Back in the 80s and 90s you had set the VCR to record if you were likely to miss a show on television. This is obvious to individuals of a certain age. The VCR was such a great invention. I remember recording Voltron episodes, somehow stumbling on a young Sarah Michelle Gellar in some kid’s soap opera called Swann’s Crossing, and then being disappointed with the tape being slowly destroyed by viewings, recording over, and general wear. You might not care about my youthful crush on Gellar (my little heart was aflutter over Lark Voorhies from Saved by the Bell too if you care) or why a kid of 13 still watched Voltron, but the larger point is that there are so many more options to watch and re-watch a game like last night’s Nationals / Dodgers game that it was a funny memory that popped into my head. It’s my blog. Indulge me.
I have this game recorded on my DVR. I record all Mets and Nats games if you must know, but this is kind of silly since I can watch any game I want on my phone or my computer or probably on my coffee cup if I Googled hard enough. Let’s just say that I’ll probably watch this game a few times today.
Both pitchers were that good.
Jordan Zimmermann (8-8) lost because he allowed two hits (one of those wiped out by a nifty double play by Ian Desmond and Ryan Zimmerman in the first after a leadoff Carl Crawford double), a walk, and one measly run in seven innings. One run because Crawford singled in Joc Pederson in the third. One run because Crawford was the only Dodger capable of hitting him last night. Think about this: Zimmermann’s pitching line, one could argue, is better than Jacob deGrom’s was earlier in the night, and deGrom and the Mets had all smiles after the game while Zimmermann and the Nationals can only shake their heads. There are no answers to find. They faced Clayton Kershaw.
That curveball! Enough said.
In typical Zimmermann fashion, he worked up in the zone with his fastball. Is that something Nats pitching coach Steve McCatty teaches? It seems to be a trait shared by the Nationals pitchers, along with limiting the number of pitches thrown to just a few really, really good ones. Joe Ross throws three pitches, works up in the zone. Zimmermann basically throws three pitches, works up in the zone. I think they call that inductive reasoning. I think I’m still a little punch-drunk from watching this game.
His curveball was sharp. Yasmani Grandal could do nothing with the pitch in the second except drive into the dirt. Adrian Gonzalez half-heartedly swung at one in the fourth on a strikeout. Resignation? I think he realized that sometimes a batter has no chance. Watching Kershaw pitch gives one that perspective. He got him again in the seventh with a not as sharp curve, but there was the same look. Who knows? Zimm’s slider was sharp. Enrique Hernandez swung at one to end the third that broke sharply enough that it would have gone to the Nats dugout on its own if Wilson Ramos hadn’t of carried it with him.
When the Dodgers weren’t striking out they were hitting the ball into the ground, and this game reminded me all too much of Zimmermann’s outings last year against the likes of Lance Lynn and the Cardinals (both 1-0 losses). If there’s a hard luck pitcher out there, it sure seems like Zimmermann is that guy.
On the night, Zimmermann tossed seven innings, allowing that one run on two hits and a walk while striking out nine.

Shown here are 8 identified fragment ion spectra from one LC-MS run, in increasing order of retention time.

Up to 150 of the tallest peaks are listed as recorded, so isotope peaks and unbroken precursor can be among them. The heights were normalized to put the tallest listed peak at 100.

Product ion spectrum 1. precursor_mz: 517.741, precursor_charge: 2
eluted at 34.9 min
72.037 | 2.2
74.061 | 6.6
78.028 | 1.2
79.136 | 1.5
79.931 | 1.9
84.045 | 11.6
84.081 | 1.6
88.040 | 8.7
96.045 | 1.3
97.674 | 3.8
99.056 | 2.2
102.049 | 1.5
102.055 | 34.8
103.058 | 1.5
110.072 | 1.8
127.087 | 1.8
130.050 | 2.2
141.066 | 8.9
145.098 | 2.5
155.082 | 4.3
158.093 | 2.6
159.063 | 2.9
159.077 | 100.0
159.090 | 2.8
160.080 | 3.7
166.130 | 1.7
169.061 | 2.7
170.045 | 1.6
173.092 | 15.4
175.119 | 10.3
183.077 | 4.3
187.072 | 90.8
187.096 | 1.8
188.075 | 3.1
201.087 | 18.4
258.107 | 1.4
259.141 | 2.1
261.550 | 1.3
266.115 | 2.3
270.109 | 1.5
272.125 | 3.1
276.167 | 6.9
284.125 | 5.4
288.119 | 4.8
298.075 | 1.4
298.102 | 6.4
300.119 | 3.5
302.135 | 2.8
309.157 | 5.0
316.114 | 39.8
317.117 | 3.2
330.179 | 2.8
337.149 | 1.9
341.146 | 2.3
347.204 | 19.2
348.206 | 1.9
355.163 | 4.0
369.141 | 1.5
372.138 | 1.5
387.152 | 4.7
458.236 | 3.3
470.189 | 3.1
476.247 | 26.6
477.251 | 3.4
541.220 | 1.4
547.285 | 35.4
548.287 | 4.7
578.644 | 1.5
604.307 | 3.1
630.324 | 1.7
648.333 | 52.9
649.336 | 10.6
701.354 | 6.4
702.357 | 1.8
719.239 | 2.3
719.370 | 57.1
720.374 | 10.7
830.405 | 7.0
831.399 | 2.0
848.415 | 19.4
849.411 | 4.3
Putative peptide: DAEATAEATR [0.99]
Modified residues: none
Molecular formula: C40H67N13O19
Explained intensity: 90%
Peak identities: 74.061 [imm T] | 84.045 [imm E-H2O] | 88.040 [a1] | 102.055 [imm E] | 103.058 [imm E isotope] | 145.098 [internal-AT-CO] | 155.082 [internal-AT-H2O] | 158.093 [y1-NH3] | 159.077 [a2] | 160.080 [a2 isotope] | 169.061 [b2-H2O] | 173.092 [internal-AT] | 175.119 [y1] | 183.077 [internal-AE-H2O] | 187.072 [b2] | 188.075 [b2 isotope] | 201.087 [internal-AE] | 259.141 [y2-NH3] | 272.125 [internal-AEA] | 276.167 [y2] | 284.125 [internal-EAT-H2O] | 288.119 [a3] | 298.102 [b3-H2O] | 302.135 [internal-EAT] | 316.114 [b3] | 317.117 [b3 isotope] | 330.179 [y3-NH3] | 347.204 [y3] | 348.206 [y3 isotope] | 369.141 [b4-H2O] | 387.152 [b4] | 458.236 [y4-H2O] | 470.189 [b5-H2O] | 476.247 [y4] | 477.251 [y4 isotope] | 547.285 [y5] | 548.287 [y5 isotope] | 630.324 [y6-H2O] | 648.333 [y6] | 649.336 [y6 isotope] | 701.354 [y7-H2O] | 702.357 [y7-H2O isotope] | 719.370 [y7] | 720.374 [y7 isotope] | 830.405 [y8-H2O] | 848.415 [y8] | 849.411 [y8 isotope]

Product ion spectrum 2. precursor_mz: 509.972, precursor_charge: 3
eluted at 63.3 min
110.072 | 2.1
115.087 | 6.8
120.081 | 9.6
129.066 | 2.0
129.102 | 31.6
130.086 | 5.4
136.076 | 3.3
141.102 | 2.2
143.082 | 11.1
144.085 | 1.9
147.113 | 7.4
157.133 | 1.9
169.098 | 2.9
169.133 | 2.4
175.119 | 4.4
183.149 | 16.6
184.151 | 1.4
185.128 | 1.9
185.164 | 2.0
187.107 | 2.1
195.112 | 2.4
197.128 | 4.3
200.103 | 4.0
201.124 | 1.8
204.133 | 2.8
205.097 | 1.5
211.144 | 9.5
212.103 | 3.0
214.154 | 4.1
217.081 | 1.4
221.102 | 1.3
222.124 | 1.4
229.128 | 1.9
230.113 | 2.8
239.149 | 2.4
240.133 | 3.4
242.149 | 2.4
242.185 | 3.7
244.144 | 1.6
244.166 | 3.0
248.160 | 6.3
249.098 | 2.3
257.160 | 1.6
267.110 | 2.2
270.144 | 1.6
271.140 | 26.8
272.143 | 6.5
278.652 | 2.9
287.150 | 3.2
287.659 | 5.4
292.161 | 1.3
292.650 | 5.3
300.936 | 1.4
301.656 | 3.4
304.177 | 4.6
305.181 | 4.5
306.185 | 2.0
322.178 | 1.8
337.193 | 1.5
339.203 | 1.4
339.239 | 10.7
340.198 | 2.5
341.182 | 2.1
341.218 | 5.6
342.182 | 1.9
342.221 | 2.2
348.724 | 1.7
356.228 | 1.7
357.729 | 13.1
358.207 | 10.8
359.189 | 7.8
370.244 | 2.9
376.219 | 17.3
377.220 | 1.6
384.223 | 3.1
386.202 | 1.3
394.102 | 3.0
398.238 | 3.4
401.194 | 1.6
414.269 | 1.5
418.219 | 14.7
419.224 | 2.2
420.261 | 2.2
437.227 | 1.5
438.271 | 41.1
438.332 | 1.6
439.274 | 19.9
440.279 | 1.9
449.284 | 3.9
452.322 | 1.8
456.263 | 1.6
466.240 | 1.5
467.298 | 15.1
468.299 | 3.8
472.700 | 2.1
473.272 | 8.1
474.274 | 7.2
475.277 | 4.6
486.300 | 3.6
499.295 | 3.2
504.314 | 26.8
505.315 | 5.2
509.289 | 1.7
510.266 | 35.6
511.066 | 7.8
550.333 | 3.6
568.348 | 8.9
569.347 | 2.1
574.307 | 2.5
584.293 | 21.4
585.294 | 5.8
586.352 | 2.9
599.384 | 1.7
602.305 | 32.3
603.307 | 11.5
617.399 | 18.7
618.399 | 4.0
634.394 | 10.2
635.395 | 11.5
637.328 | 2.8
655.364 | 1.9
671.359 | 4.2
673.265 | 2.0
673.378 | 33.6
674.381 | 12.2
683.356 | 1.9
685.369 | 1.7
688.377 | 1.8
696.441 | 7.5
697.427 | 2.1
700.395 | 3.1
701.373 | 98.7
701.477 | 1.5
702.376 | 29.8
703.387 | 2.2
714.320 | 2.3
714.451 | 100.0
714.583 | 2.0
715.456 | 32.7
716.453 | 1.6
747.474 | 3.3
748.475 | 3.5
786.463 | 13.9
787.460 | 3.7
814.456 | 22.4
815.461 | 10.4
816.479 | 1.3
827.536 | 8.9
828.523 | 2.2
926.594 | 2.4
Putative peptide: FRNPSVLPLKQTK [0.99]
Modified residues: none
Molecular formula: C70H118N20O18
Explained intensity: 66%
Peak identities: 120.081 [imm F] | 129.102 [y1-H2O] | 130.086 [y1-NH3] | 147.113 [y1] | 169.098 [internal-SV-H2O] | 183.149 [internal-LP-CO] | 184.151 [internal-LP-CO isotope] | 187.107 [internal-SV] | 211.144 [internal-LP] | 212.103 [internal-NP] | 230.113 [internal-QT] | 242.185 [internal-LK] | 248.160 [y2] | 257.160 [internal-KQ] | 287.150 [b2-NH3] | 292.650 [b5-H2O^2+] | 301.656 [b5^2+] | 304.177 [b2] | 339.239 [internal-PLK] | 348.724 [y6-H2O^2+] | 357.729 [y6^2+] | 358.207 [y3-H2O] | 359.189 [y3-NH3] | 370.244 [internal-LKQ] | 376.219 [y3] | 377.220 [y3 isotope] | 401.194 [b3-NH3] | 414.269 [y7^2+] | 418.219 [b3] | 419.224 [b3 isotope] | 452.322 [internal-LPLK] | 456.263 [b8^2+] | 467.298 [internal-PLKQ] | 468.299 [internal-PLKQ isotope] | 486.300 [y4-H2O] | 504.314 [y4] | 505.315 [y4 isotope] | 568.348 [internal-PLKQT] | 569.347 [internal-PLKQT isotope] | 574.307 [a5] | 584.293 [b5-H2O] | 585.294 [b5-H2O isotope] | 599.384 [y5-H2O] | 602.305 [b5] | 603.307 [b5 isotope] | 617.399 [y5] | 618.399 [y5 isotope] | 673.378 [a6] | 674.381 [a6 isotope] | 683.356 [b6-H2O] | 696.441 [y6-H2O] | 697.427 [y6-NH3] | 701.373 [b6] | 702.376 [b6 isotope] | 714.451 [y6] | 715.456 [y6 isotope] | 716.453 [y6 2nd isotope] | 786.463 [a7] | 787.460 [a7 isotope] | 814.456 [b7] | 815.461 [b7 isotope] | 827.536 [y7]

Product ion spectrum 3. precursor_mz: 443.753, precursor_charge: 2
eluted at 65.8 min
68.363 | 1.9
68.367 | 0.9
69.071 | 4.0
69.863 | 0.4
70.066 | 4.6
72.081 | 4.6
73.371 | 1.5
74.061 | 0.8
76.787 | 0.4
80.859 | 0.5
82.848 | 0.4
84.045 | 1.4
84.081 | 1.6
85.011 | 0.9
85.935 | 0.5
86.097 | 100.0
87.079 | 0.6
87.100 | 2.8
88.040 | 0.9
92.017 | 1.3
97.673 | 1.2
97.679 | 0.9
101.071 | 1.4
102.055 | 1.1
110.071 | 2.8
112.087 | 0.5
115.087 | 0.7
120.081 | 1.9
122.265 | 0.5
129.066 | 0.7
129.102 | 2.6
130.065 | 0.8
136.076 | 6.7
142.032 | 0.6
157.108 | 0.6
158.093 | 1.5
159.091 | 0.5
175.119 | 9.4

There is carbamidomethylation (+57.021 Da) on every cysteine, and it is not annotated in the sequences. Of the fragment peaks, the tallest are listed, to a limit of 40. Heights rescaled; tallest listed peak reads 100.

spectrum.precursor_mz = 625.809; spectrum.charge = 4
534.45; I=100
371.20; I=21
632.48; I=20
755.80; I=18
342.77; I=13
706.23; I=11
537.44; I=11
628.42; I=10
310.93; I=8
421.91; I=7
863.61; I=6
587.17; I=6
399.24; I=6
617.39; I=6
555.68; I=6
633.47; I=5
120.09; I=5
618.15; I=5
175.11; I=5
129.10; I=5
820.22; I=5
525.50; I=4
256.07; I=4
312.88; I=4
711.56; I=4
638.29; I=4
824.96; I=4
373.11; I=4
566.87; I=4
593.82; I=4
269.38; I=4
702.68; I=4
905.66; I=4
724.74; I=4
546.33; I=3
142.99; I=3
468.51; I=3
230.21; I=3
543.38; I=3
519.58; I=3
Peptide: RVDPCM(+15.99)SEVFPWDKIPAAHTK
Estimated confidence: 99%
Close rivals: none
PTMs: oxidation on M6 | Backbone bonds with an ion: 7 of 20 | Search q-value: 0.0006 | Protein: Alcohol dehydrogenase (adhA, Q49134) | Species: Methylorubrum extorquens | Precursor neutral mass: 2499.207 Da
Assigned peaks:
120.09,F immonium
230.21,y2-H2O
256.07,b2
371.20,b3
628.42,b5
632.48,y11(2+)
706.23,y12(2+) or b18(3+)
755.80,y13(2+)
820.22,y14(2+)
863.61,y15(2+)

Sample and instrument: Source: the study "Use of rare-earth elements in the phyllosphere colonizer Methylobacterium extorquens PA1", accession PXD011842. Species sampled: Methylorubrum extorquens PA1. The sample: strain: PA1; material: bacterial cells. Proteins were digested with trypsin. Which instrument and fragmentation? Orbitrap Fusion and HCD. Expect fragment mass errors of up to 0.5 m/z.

Below I’ve listed the particulars for yesterday’s game.
Pitches by Type:
## Pitch Type Count % ## Curveball 17 18.3 ## Fourseam 52 55.9 ## Two-seam 3 3.23 ## Slider 21 22.6
Pitch Type by Inning
## 1 2 3 4 5 6 7 ## Curveball 1 1 3 2 5 3 2 ## Fourseam 7 9 13 5 5 3 10 ## Two-seam 2 0 1 0 0 0 0 ## Slider 4 1 6 1 1 4 4
Pitches by Outcome:
## Curveball Fourseam Two-seam Slider ## Ball 3 9 3 7 ## Called Strike 5 8 0 6 ## Foul 4 13 0 4 ## Foul Tip 0 1 0 0 ## In play, no out 0 1 0 0 ## In play, out(s) 2 8 0 1 ## In play, run(s) 0 1 0 0 ## Swinging Strike 2 11 0 3 ## Swinging Strike (Blocked) 1 0 0 0
Events by Final Pitch of At-Bat
## Curveball Fourseam Slider ## Double 0 1 0 ## Double Play 0 0 1 ## Flyout 0 1 0 ## Groundout 2 3 0 ## Lineout 0 3 0 ## Pop Out 0 1 0 ## Single 0 1 0 ## Strikeout 3 3 3 ## Walk 0 0 1
Strikeouts by Description
## Curveball Fourseam Slider ## Called Strike 0 1 2 ## Swinging Strike 2 2 1 ## Swinging Strike (Blocked) 1 0 0
Strikeouts by Batter
## Batter Name Strikeout(s) ## Adrian Gonzalez 3 ## Clayton Kershaw 1 ## Enrique Hernandez 2 ## Yasiel Puig 2 ## Yasmani Grandal 1
Pitches Velocities & Movement:
## Pitch Type Min Mean Max Mean Hor Mean Vert CRT Mean Hor CRT Mean Vert ## Curveball 79.6 81.6 83.0 2.411 -4.625 2.850 -5.827 ## Fourseam 92.5 93.6 95.0 -4.606 7.896 -4.195 6.961 ## Two-seam 94.1 94.4 94.9 -6.945 4.901 -6.707 4.184 ## Slider 86.6 88.2 89.7 1.331 2.566 1.938 1.468
Note: Horizontal movement denotes average distance, in inches, from point of release to home plate (+ moves away from a right-handed batter) while vertical movement is average distance, in inches, from release point to home plate. As measured from the back point of home plate, the x-axis (horizontal) runs to the catcher’s right, the y-axis points at the pitcher, and the z-axis (vertical) runs upward.
Note 2: The corrected horizontal and vertical are based upon a paper by Alan M. Nathan from the University of Illinois nd account for the elimination of both gravity and drag. The corrected averages more accurately reflect the true movement of the baseball.
Average (MPH) Velocity for Pitches by Starters Last Night:
Below are the pitch locations by both batter stance (left or right) and by pitch type.
Pitch Location by Stance:
Pitch Location by Pitch Type:
Pitch Locations by Batter: